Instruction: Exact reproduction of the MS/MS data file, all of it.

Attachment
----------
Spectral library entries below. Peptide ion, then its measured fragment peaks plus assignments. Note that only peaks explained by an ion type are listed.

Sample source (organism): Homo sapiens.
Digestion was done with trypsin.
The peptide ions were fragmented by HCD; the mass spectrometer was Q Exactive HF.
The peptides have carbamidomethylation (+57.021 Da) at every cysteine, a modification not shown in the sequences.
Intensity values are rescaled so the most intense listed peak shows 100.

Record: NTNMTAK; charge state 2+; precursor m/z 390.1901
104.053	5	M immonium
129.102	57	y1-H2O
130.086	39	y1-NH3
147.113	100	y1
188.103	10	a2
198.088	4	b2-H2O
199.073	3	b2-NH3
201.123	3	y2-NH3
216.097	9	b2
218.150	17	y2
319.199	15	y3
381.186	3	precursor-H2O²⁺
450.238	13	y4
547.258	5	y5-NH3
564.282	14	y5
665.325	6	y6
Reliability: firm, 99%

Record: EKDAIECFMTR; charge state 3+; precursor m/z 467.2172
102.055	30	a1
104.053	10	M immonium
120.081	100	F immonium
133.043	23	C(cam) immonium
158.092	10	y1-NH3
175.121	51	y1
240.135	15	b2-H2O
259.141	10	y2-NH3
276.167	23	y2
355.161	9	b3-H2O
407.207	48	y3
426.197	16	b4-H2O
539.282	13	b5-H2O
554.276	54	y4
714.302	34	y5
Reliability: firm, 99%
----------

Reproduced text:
Spectral library entries below. Peptide ion, then its measured fragment peaks plus assignments. Note that only peaks explained by an ion type are listed.

Sample source (organism): Homo sapiens.
Digestion was done with trypsin.
The peptide ions were fragmented by HCD; the mass spectrometer was Q Exactive HF.
The peptides have carbamidomethylation (+57.021 Da) at every cysteine, a modification not shown in the sequences.
Intensity values are rescaled so the most intense listed peak shows 100.

Record: NTNMTAK; charge state 2+; precursor m/z 390.1901
104.053	5	M immonium
129.102	57	y1-H2O
130.086	39	y1-NH3
147.113	100	y1
188.103	10	a2
198.088	4	b2-H2O
199.073	3	b2-NH3
201.123	3	y2-NH3
216.097	9	b2
218.150	17	y2
319.199	15	y3
381.186	3	precursor-H2O²⁺
450.238	13	y4
547.258	5	y5-NH3
564.282	14	y5
665.325	6	y6
Reliability: firm, 99%

Record: EKDAIECFMTR; charge state 3+; precursor m/z 467.2172
102.055	30	a1
104.053	10	M immonium
120.081	100	F immonium
133.043	23	C(cam) immonium
158.092	10	y1-NH3
175.121	51	y1
240.135	15	b2-H2O
259.141	10	y2-NH3
276.167	23	y2
355.161	9	b3-H2O
407.207	48	y3
426.197	16	b4-H2O
539.282	13	b5-H2O
554.276	54	y4
714.302	34	y5
Reliability: firm, 99%